Daniel Johns refuses to look back at his rock legacy and is relishing the new voice he’s found with an old mate … but don’t hold your breath for a tour, writes Cameron Adams
DANIEL Johns knows how lucky he was that his first band Silverchair existed in that distant era when people still paid for music. Ten million album sales and canny investments has meant Johns, who turns 40 next April, is fairly comfortable financially, for life.
“It is very fortunate and I’m super grateful because I do not know how to do anything else,” he says.
Modern musicians now rely on touring for their main income. Which is a problem for Daniel Johns, who has also stated he wouldn’t even reform Silverchair at gunpoint.
“The feeling of being an artist outgrew the feeling of being a rock star quite early for me when we got a taste of success at age 14 (with Silverchair),” Johns says. “By the time I was 20 I was really over that and just wanted to be an artist more than a performing monkey. Obviously the timing wasn’t great to make that decision. That screwed me up, because touring’s not my thing.
“I had a plan that for the rest of my career I could be like The Beatles and just stay in my studio and create music. I don’t even know how the record industry works any more. I don’t even care.”
Johns played precisely two live shows to promote his 2015 solo album Talk, this year admitting he suffers from crippling anxiety which can be triggered by live performances.
He’s played twice that many shows for new project, Dreams, with Empire Of the Sun’s Luke Steele.
Dreams played two shows at Coachella in April, then two at Vivid in Sydney in May.
The first Coachella gig, also the first time the two friends of nearly 20 years had ever performed on stage together, was streamed live to the world.
“We actually just put an iPhone on the mixing desk, and it fell off for the last few songs,” Johns laughs. “It didn’t sound great.”
All four shows happened months before Dreams’ debut album, No One Defeats Us, was to be released, boldly playing a full set of songs people had never heard.
“No one left,” Johns says. “It’s a big ask, we were quite proud and appreciative of the audience bearing with us through our sonic experimentation.
“But the album was never designed to be played live. So when the offers came in for live shows we were thinking ‘Holy sh--, how do we actually do this live?’ Once we figured out all the technicalities, Coachella was really good and by the second Vivid show we were so confident. It was one of those classic things, you’re nervous and anxious until the first show and after the fourth you want to go on tour.”
Spoiler: there are still no tour plans.
“The whole thing with Dreams is to wait and see where it flows. We’re really, really happy with the record, that was the thing we were obsessively controlling about.
“When it comes to anything post the album we’re happy to let it take us down whatever rapids come up.”
Johns says his blissful ignorance about the modern music industry works for him.
“Part of the reason Dreams is so liberating is the bit we wanted to get right, the album, is right. From now on we leave it in the hands of the gods. We’ll do some press, we’ll see if there’s more shows, but the main focus was to make sure the record was uncompromising.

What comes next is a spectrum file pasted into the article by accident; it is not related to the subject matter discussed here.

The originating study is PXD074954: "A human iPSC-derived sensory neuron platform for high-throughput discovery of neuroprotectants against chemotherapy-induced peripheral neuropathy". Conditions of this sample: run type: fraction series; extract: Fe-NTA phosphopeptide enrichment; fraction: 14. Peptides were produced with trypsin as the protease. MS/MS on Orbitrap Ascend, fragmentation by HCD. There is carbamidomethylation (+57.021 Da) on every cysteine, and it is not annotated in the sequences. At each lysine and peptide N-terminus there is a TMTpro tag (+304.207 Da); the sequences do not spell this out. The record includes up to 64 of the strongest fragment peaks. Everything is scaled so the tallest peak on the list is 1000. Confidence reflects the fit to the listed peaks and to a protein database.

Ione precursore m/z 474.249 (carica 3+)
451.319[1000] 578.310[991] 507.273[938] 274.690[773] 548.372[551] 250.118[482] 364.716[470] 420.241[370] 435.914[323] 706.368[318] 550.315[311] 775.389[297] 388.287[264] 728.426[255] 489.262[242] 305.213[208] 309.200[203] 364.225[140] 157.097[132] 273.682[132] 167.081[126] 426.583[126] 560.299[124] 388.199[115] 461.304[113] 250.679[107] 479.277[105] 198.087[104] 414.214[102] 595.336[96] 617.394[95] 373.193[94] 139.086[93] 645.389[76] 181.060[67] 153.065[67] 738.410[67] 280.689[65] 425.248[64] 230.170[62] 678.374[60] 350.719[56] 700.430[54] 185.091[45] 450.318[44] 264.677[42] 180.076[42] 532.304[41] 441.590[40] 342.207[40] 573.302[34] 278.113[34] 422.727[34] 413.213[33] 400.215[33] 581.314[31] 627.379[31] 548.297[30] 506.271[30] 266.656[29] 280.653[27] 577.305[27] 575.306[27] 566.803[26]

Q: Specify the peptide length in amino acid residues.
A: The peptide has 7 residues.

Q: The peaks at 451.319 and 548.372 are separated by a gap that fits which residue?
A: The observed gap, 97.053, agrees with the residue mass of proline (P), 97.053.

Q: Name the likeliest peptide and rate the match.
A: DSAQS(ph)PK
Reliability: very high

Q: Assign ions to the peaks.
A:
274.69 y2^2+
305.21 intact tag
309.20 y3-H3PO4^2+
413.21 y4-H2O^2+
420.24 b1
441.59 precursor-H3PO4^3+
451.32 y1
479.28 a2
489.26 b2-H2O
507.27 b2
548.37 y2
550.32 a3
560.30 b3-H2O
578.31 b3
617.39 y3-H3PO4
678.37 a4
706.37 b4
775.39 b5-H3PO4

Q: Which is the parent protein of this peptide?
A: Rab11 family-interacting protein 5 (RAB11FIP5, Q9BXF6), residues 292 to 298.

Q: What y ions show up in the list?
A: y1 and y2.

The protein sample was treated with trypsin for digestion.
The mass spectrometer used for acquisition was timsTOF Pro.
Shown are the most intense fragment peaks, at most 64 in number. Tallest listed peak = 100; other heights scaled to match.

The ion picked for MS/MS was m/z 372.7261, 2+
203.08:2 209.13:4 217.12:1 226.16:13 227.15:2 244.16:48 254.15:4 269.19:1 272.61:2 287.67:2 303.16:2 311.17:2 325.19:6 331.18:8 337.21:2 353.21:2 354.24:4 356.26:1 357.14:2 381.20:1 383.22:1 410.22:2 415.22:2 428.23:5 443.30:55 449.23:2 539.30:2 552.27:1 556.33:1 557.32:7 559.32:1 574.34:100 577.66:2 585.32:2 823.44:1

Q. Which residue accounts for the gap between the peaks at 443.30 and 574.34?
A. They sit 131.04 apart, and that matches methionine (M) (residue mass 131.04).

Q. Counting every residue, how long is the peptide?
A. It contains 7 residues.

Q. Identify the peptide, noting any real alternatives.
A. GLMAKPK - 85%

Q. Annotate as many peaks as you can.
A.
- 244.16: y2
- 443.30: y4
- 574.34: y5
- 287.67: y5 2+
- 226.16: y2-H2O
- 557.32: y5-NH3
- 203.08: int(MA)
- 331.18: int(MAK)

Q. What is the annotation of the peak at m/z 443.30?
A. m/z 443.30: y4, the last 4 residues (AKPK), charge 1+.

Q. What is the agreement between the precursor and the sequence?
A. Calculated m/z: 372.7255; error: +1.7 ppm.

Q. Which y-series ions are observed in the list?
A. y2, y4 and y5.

“We’ve both got very poppy mindsets, there are pop moments on the record but also some wild moments I’m sure the record company would prefer to be gone. We don’t care about radio play or how many records we sell. Dreams is what it is, it’s a thing unto itself. It’s not really comparable to other projects I’ve done.”
Which is why Johns is also shutting down the most obvious way to market it.
“That’s the fight we’ve been waging. We’ve always tried to avoid the ‘supergroup’ tag, the American record label wanted a sticker saying ‘Daniel Johns from Silverchair, Luke Steele from Empire Of the Sun’ on the album. Why? Why Why? It’s obvious that would be a more commercial way to do things, but we don’t feel like those people when we’re together in Dreams. That’s not who we are. It’s a completely different animal.”
Hearing the use of vocoder on Dreams has already angered some who’d prefer to freezeframe Johns in the Silverchair era. “Vocoder is an essential part of the Dreams sound,” he says. “It’d be like getting upset with Kraftwerk. There’s a lot of natural vocals on the record, but also a lot of heavily processed vocals. We don’t really do things by halves, if we’re going to go there we’re going to make it wild.
“I don’t pay heavy attention to it, but it’s impossible to not be aware of peoples’ reactions, they can’t help but tell you. A lot of people say ‘You’ve lost the plot, go back to (Silverchair’s) Frogstomp’, but there’s a lot of people who’ve been on my entire journey and are still there and love the transitions and the changes. It’s just art. I don’t understand why people get offended. No one’s forcing anyone to listen to it. If you don’t like it I’m not going to cry.”
“WE DON’T CARE ABOUT RADIO PLAY OR HOW MANY RECORDS WE SELL. DREAMS IS WHAT IT IS, IT’S A THING UNTO ITSELF”
HEAR NO ONE DEFEATS US (EMI) out Friday
DANIEL JOHNS AND LUKE STEELE, THE CREATIVE MINDS BEHINDS DREAMS